**Lights Out** (originally Sandberg’s short film competition entry years ago) acts as a symbolic mirror reflecting the echoes of mental illness and inherent self-destruction concerning the fragile psyche. The film percolates convincingly when Bello’s Sophie is scarred constantly by the harried ties that bind. Sandberg demonstrates a wounded woman on the edge of insanity. The suffering of inner conflict and outer self-doubt has consumed Sophie to the point where she has personalized her self-inflicted poison with baggage ranging from a couple of deceased husbands to the harsh reality that her children are weary of her toxic nuttiness. Bello displays the brokenness and confusion of her portrayal with applauded conviction. The sister-brother tandem of Palmer’s Rebecca and Bateman’s Martin is both comforting and intriguing as they are joined at the hip in their fright night delusions. Vela-Bailey’s Diana is deliciously shadowy as the intrusive Diana applying the statically gloom.
The nightmarish special effects are challenging and imaginative and cinematographer Marc Spicer’s experimental lighting gives **Lights Out** its gripping sheen. Overall, Sandberg’s menacing mechanism of a movie certainly forces the shaky hand of its skeptical audience to snuggle up to the nearest light switch.
**Lights Out** (2016)
Rat-Pac Tune Entertainment
1 hr, 21 mins.
Starring: Maria Bello, Teresa Palmer, Gabriel Bateman, Billy Burke, Alicia Vela-Bailey, Alexander DiPersia
Directed by: David F. Sandberg
MPAA Rating: PG-13
Genre: Horror/Psychological Thriller/Supernatural
Critic’s rating: *** stars (out of 4 stars)
(c) **Frank Ochieng** (2016)
Creepy and satisfying
Lights Out takes some queues from Japanese-styled ghost stories, so it will be attractive to that audience. It has a strong chill-factor but a somewhat average formula, and it could have used fewer back-story explanations to make it more mysterious, especially since those elements did not feel original.
Based on chill factor alone, it ranks higher than Dark Water, The Forest, Paranormal Activity, The Others, The Babadook, and The Boy, and lower than The Ring, Ju-On / The Grudge, and other Japanese-styled ghost stories, as well as any horror James Wan himself directs. Comparing it to masterpieces like The Exorcist and Poltergeist has no value.
I would say its chills rank somewhat evenly with The Woman in Black and It Follows, without being as original as the latter.
The ghost itself is creepy enough, but the overall movie didn’t have the creative twists that we enjoyed from movies like The Boy, The Others, The Sixth Sense, and 10 Cloverfield Lane. It also didn’t have the storytelling chemistry of James Wan’s own Insideous or The Conjuring movies.
I am a fairly difficult person to frighten. I have been seeing horror movies at the theater since the 70’s, and I am usually only interested in the ones that have a supernatural or fantastical element to them. So I am very critical of them, and the only ones I collect on disc are either fun (Tremors), scary (the Grudge), or both (An American Werewolf in London). I will collect this one.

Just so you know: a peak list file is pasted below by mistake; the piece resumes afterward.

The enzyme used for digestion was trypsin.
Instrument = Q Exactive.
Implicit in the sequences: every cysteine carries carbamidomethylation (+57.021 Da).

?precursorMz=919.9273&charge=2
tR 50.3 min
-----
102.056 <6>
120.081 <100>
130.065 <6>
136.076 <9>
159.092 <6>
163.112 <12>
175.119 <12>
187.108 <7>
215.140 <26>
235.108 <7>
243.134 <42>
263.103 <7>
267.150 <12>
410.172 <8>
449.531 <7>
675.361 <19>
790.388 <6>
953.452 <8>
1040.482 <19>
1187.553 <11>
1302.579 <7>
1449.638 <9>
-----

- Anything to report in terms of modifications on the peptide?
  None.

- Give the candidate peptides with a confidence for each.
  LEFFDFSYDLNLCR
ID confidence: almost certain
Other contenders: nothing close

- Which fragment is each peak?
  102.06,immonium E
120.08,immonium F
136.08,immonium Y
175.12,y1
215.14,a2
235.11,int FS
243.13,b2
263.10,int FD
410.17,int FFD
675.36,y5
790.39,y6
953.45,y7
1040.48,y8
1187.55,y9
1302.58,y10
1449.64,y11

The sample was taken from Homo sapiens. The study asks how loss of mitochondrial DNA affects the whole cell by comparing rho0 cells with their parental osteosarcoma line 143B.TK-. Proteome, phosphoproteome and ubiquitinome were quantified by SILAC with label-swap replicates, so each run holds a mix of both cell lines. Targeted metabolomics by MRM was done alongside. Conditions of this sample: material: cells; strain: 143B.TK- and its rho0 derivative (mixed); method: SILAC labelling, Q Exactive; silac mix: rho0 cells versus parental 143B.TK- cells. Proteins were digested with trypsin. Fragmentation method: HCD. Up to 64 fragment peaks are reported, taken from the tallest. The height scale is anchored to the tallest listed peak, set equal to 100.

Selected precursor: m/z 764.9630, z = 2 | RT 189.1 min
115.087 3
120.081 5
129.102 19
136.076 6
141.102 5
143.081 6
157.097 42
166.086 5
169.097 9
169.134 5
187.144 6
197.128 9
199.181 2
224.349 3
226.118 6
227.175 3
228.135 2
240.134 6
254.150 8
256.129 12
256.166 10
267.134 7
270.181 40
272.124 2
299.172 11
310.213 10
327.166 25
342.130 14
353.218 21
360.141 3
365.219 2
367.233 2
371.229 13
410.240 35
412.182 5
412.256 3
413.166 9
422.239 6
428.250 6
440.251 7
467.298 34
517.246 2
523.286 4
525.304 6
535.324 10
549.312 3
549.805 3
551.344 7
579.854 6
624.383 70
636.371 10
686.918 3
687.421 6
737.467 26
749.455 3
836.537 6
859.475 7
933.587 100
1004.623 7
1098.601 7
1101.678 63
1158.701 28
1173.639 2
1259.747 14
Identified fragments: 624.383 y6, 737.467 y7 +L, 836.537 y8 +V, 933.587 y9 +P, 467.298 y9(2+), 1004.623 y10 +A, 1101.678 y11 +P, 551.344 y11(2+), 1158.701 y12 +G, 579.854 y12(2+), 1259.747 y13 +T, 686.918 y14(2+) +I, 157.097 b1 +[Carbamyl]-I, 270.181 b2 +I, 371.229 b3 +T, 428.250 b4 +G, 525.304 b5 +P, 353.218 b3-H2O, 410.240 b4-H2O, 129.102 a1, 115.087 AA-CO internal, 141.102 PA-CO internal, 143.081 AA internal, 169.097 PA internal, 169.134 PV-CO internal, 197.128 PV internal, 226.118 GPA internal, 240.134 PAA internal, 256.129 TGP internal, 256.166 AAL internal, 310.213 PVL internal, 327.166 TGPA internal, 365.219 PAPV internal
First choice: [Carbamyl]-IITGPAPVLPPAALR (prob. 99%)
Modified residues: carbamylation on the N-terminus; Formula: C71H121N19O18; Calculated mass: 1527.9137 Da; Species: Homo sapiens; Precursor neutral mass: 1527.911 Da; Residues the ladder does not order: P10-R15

Ghost stories are done to death. It is very difficult to come out with anything scary that is original. I think Lights Out could have used the guided hand of a third-party master horror writer, mostly revising the back-story revelations and using the character relationships to build suspense and mystery surrounding what is going on. Then, perhaps working up to a punch line at the end so that suddenly the back- story rushes in on the audience in one moment, with one simple revelation. It is very difficult to think of how that can be done, but other movies have done it, and the payoff is huge.
I think Lights Out tried to do that a little but got confusing in the attempt.
But all-in-all it’s a nice little scary movie with a smaller production value but a satisfying ghost.
I went into this knowing that it was rated above average for a horror movie and came out feeling like I am on a totally different page.
It contains all the clichés of a typical, low budget horror movie with one-dimensional characters, a loose plot, weak acting, glaring stigma towards individuals with mental illness, and more. The fact that it is unable to hit the 1hr 30min mark should have warned me there was little substance and I did not find myself invested in the characters or the unveiling of the truth behind the situation. On a sidenote, there was not much to look forward to with the scariest moments already portrayed in the trailer as well. Terribly mediocre.
Original Language en
Runtime 1 hr 21 min (81 min)
Genre Drama, Horror, Mystery, Thriller
Director David F. Sandberg
Writer Eric Heisserer (screenplay), David F. Sandberg (based on the short film by)
Actors Teresa Palmer, Gabriel Bateman, Alexander DiPersia, Billy Burke
Awards 3 wins & 9 nominations.
Production Company Grey Matter, Atomic Monster
Sound Mix Dolby Digital
Aspect Ratio 2.35 : 1
Camera Arri Alexa XT, Zeiss Master Prime Lenses, Blackmagic Pocket Cinema Camera
Laboratory FotoKem Laboratory, Burbank (CA), USA (digital intermediate)
Film Length N/A
Negative Format N/A
Cinematographic Process N/A
Printed Film Format Digital (Digital Cinema Package DCP)